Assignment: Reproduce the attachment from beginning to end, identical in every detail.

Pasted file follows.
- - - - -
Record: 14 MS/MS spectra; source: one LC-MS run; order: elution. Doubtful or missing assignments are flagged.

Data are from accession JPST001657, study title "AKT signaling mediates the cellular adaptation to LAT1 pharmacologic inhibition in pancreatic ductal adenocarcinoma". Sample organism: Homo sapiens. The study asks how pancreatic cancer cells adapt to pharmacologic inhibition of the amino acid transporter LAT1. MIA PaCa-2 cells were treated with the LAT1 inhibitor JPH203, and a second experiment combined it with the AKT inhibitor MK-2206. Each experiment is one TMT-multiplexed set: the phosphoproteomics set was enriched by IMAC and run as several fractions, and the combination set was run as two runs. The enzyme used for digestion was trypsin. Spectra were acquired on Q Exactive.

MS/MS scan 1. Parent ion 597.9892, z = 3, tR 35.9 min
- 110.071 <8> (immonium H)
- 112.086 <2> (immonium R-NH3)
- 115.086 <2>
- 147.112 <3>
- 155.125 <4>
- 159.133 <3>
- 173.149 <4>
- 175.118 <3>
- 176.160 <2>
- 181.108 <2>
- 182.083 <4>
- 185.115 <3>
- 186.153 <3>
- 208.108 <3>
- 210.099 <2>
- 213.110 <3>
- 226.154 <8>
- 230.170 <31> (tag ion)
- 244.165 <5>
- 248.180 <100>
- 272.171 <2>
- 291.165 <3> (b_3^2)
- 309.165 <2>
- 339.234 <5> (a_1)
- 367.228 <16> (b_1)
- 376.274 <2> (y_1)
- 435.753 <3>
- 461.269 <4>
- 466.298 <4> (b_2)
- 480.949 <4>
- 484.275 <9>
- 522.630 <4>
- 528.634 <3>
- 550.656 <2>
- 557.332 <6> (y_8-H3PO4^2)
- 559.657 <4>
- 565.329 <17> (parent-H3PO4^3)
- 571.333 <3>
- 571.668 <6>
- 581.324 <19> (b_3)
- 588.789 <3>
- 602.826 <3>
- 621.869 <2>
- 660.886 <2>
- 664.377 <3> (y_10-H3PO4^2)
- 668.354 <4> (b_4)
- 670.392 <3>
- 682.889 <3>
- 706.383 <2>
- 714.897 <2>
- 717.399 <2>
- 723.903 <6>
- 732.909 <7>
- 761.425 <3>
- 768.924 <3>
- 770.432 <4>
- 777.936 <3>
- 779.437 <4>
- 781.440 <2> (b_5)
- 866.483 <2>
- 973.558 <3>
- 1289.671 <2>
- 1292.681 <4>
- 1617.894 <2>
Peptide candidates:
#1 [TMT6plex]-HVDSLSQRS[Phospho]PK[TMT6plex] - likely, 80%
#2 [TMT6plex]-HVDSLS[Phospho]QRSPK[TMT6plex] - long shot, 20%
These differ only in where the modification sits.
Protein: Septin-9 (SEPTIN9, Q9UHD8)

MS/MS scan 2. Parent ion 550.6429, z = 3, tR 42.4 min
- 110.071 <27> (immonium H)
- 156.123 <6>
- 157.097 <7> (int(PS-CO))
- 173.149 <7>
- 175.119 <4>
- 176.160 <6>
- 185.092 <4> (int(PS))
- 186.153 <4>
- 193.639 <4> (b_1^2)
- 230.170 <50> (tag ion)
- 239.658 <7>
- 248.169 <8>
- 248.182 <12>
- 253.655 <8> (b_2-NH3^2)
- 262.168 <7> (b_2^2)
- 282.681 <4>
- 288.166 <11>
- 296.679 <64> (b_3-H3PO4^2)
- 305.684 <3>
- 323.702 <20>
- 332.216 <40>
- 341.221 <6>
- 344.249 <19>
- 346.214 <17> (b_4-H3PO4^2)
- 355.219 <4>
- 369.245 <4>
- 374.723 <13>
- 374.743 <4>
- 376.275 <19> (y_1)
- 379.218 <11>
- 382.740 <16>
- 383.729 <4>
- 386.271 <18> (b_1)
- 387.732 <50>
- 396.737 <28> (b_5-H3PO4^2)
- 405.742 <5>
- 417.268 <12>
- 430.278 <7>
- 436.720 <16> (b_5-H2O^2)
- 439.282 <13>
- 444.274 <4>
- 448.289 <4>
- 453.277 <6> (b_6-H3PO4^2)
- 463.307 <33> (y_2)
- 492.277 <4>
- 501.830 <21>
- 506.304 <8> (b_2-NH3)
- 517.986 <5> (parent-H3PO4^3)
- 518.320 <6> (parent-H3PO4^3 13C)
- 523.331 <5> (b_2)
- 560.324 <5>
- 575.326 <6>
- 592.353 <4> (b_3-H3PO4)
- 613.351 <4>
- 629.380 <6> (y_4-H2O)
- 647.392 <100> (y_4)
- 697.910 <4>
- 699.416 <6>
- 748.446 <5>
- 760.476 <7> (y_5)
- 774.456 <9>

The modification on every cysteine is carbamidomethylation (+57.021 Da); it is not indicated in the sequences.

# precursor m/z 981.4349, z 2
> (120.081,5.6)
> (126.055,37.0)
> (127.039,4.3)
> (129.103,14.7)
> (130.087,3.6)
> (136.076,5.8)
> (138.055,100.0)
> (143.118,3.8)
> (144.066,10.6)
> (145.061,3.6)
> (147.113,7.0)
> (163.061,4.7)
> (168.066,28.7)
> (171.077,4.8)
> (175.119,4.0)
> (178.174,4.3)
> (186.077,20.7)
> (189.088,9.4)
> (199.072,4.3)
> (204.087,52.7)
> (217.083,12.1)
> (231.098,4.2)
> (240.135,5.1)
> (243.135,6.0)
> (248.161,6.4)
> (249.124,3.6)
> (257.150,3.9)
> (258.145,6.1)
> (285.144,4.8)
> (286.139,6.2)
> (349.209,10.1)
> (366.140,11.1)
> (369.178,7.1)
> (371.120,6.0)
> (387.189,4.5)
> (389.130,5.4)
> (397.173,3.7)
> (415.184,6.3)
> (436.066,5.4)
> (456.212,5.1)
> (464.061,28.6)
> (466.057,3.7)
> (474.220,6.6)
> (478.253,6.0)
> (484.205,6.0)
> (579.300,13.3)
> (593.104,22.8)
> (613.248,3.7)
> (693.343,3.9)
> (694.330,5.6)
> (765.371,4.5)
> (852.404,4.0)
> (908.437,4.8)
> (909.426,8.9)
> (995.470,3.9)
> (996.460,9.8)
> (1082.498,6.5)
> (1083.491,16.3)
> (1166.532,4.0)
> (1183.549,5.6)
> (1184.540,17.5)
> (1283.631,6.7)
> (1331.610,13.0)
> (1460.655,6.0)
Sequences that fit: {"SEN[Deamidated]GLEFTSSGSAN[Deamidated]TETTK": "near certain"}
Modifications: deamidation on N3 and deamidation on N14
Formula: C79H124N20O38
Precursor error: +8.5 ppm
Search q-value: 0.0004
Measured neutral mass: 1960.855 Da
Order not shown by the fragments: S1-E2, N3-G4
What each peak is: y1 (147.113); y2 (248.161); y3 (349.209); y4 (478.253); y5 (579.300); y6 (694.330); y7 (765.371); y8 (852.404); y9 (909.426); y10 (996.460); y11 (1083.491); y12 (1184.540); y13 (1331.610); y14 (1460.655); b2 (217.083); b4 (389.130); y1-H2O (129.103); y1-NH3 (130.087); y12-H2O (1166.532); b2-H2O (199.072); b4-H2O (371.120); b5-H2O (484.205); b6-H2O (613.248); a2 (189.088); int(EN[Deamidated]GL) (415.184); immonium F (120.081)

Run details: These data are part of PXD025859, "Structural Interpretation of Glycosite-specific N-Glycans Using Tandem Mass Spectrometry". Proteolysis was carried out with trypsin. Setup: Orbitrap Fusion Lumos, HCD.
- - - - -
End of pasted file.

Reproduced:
Record: 14 MS/MS spectra; source: one LC-MS run; order: elution. Doubtful or missing assignments are flagged.

Data are from accession JPST001657, study title "AKT signaling mediates the cellular adaptation to LAT1 pharmacologic inhibition in pancreatic ductal adenocarcinoma". Sample organism: Homo sapiens. The study asks how pancreatic cancer cells adapt to pharmacologic inhibition of the amino acid transporter LAT1. MIA PaCa-2 cells were treated with the LAT1 inhibitor JPH203, and a second experiment combined it with the AKT inhibitor MK-2206. Each experiment is one TMT-multiplexed set: the phosphoproteomics set was enriched by IMAC and run as several fractions, and the combination set was run as two runs. The enzyme used for digestion was trypsin. Spectra were acquired on Q Exactive.

MS/MS scan 1. Parent ion 597.9892, z = 3, tR 35.9 min
- 110.071 <8> (immonium H)
- 112.086 <2> (immonium R-NH3)
- 115.086 <2>
- 147.112 <3>
- 155.125 <4>
- 159.133 <3>
- 173.149 <4>
- 175.118 <3>
- 176.160 <2>
- 181.108 <2>
- 182.083 <4>
- 185.115 <3>
- 186.153 <3>
- 208.108 <3>
- 210.099 <2>
- 213.110 <3>
- 226.154 <8>
- 230.170 <31> (tag ion)
- 244.165 <5>
- 248.180 <100>
- 272.171 <2>
- 291.165 <3> (b_3^2)
- 309.165 <2>
- 339.234 <5> (a_1)
- 367.228 <16> (b_1)
- 376.274 <2> (y_1)
- 435.753 <3>
- 461.269 <4>
- 466.298 <4> (b_2)
- 480.949 <4>
- 484.275 <9>
- 522.630 <4>
- 528.634 <3>
- 550.656 <2>
- 557.332 <6> (y_8-H3PO4^2)
- 559.657 <4>
- 565.329 <17> (parent-H3PO4^3)
- 571.333 <3>
- 571.668 <6>
- 581.324 <19> (b_3)
- 588.789 <3>
- 602.826 <3>
- 621.869 <2>
- 660.886 <2>
- 664.377 <3> (y_10-H3PO4^2)
- 668.354 <4> (b_4)
- 670.392 <3>
- 682.889 <3>
- 706.383 <2>
- 714.897 <2>
- 717.399 <2>
- 723.903 <6>
- 732.909 <7>
- 761.425 <3>
- 768.924 <3>
- 770.432 <4>
- 777.936 <3>
- 779.437 <4>
- 781.440 <2> (b_5)
- 866.483 <2>
- 973.558 <3>
- 1289.671 <2>
- 1292.681 <4>
- 1617.894 <2>
Peptide candidates:
#1 [TMT6plex]-HVDSLSQRS[Phospho]PK[TMT6plex] - likely, 80%
#2 [TMT6plex]-HVDSLS[Phospho]QRSPK[TMT6plex] - long shot, 20%
These differ only in where the modification sits.
Protein: Septin-9 (SEPTIN9, Q9UHD8)

MS/MS scan 2. Parent ion 550.6429, z = 3, tR 42.4 min
- 110.071 <27> (immonium H)
- 156.123 <6>
- 157.097 <7> (int(PS-CO))
- 173.149 <7>
- 175.119 <4>
- 176.160 <6>
- 185.092 <4> (int(PS))
- 186.153 <4>
- 193.639 <4> (b_1^2)
- 230.170 <50> (tag ion)
- 239.658 <7>
- 248.169 <8>
- 248.182 <12>
- 253.655 <8> (b_2-NH3^2)
- 262.168 <7> (b_2^2)
- 282.681 <4>
- 288.166 <11>
- 296.679 <64> (b_3-H3PO4^2)
- 305.684 <3>
- 323.702 <20>
- 332.216 <40>
- 341.221 <6>
- 344.249 <19>
- 346.214 <17> (b_4-H3PO4^2)
- 355.219 <4>
- 369.245 <4>
- 374.723 <13>
- 374.743 <4>
- 376.275 <19> (y_1)
- 379.218 <11>
- 382.740 <16>
- 383.729 <4>
- 386.271 <18> (b_1)
- 387.732 <50>
- 396.737 <28> (b_5-H3PO4^2)
- 405.742 <5>
- 417.268 <12>
- 430.278 <7>
- 436.720 <16> (b_5-H2O^2)
- 439.282 <13>
- 444.274 <4>
- 448.289 <4>
- 453.277 <6> (b_6-H3PO4^2)
- 463.307 <33> (y_2)
- 492.277 <4>
- 501.830 <21>
- 506.304 <8> (b_2-NH3)
- 517.986 <5> (parent-H3PO4^3)
- 518.320 <6> (parent-H3PO4^3 13C)
- 523.331 <5> (b_2)
- 560.324 <5>
- 575.326 <6>
- 592.353 <4> (b_3-H3PO4)
- 613.351 <4>
- 629.380 <6> (y_4-H2O)
- 647.392 <100> (y_4)
- 697.910 <4>
- 699.416 <6>
- 748.446 <5>
- 760.476 <7> (y_5)
- 774.456 <9>

The modification on every cysteine is carbamidomethylation (+57.021 Da); it is not indicated in the sequences.

# precursor m/z 981.4349, z 2
> (120.081,5.6)
> (126.055,37.0)
> (127.039,4.3)
> (129.103,14.7)
> (130.087,3.6)
> (136.076,5.8)
> (138.055,100.0)
> (143.118,3.8)
> (144.066,10.6)
> (145.061,3.6)
> (147.113,7.0)
> (163.061,4.7)
> (168.066,28.7)
> (171.077,4.8)
> (175.119,4.0)
> (178.174,4.3)
> (186.077,20.7)
> (189.088,9.4)
> (199.072,4.3)
> (204.087,52.7)
> (217.083,12.1)
> (231.098,4.2)
> (240.135,5.1)
> (243.135,6.0)
> (248.161,6.4)
> (249.124,3.6)
> (257.150,3.9)
> (258.145,6.1)
> (285.144,4.8)
> (286.139,6.2)
> (349.209,10.1)
> (366.140,11.1)
> (369.178,7.1)
> (371.120,6.0)
> (387.189,4.5)
> (389.130,5.4)
> (397.173,3.7)
> (415.184,6.3)
> (436.066,5.4)
> (456.212,5.1)
> (464.061,28.6)
> (466.057,3.7)
> (474.220,6.6)
> (478.253,6.0)
> (484.205,6.0)
> (579.300,13.3)
> (593.104,22.8)
> (613.248,3.7)
> (693.343,3.9)
> (694.330,5.6)
> (765.371,4.5)
> (852.404,4.0)
> (908.437,4.8)
> (909.426,8.9)
> (995.470,3.9)
> (996.460,9.8)
> (1082.498,6.5)
> (1083.491,16.3)
> (1166.532,4.0)
> (1183.549,5.6)
> (1184.540,17.5)
> (1283.631,6.7)
> (1331.610,13.0)
> (1460.655,6.0)
Sequences that fit: {"SEN[Deamidated]GLEFTSSGSAN[Deamidated]TETTK": "near certain"}
Modifications: deamidation on N3 and deamidation on N14
Formula: C79H124N20O38
Precursor error: +8.5 ppm
Search q-value: 0.0004
Measured neutral mass: 1960.855 Da
Order not shown by the fragments: S1-E2, N3-G4
What each peak is: y1 (147.113); y2 (248.161); y3 (349.209); y4 (478.253); y5 (579.300); y6 (694.330); y7 (765.371); y8 (852.404); y9 (909.426); y10 (996.460); y11 (1083.491); y12 (1184.540); y13 (1331.610); y14 (1460.655); b2 (217.083); b4 (389.130); y1-H2O (129.103); y1-NH3 (130.087); y12-H2O (1166.532); b2-H2O (199.072); b4-H2O (371.120); b5-H2O (484.205); b6-H2O (613.248); a2 (189.088); int(EN[Deamidated]GL) (415.184); immonium F (120.081)

Run details: These data are part of PXD025859, "Structural Interpretation of Glycosite-specific N-Glycans Using Tandem Mass Spectrometry". Proteolysis was carried out with trypsin. Setup: Orbitrap Fusion Lumos, HCD.